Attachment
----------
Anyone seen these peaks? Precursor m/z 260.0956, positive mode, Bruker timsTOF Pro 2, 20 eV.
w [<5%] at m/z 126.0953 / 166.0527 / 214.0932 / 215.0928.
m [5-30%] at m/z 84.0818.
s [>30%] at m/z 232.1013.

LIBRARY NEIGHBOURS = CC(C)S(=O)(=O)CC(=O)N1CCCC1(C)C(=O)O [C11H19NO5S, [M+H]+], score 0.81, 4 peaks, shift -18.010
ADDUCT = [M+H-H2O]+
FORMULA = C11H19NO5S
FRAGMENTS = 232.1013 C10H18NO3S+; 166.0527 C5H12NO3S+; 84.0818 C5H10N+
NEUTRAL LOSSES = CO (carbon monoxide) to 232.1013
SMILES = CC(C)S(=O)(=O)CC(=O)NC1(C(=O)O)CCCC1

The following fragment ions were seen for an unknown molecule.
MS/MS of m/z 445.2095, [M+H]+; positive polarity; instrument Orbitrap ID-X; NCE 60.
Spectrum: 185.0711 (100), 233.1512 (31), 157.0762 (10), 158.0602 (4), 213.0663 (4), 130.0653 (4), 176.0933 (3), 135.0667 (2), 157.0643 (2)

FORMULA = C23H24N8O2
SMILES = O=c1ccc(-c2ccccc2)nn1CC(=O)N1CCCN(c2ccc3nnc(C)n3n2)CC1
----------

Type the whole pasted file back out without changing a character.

Anyone seen these peaks? Precursor m/z 260.0956, positive mode, Bruker timsTOF Pro 2, 20 eV.
w [<5%] at m/z 126.0953 / 166.0527 / 214.0932 / 215.0928.
m [5-30%] at m/z 84.0818.
s [>30%] at m/z 232.1013.

LIBRARY NEIGHBOURS = CC(C)S(=O)(=O)CC(=O)N1CCCC1(C)C(=O)O [C11H19NO5S, [M+H]+], score 0.81, 4 peaks, shift -18.010
ADDUCT = [M+H-H2O]+
FORMULA = C11H19NO5S
FRAGMENTS = 232.1013 C10H18NO3S+; 166.0527 C5H12NO3S+; 84.0818 C5H10N+
NEUTRAL LOSSES = CO (carbon monoxide) to 232.1013
SMILES = CC(C)S(=O)(=O)CC(=O)NC1(C(=O)O)CCCC1

The following fragment ions were seen for an unknown molecule.
MS/MS of m/z 445.2095, [M+H]+; positive polarity; instrument Orbitrap ID-X; NCE 60.
Spectrum: 185.0711 (100), 233.1512 (31), 157.0762 (10), 158.0602 (4), 213.0663 (4), 130.0653 (4), 176.0933 (3), 135.0667 (2), 157.0643 (2)

FORMULA = C23H24N8O2
SMILES = O=c1ccc(-c2ccccc2)nn1CC(=O)N1CCCN(c2ccc3nnc(C)n3n2)CC1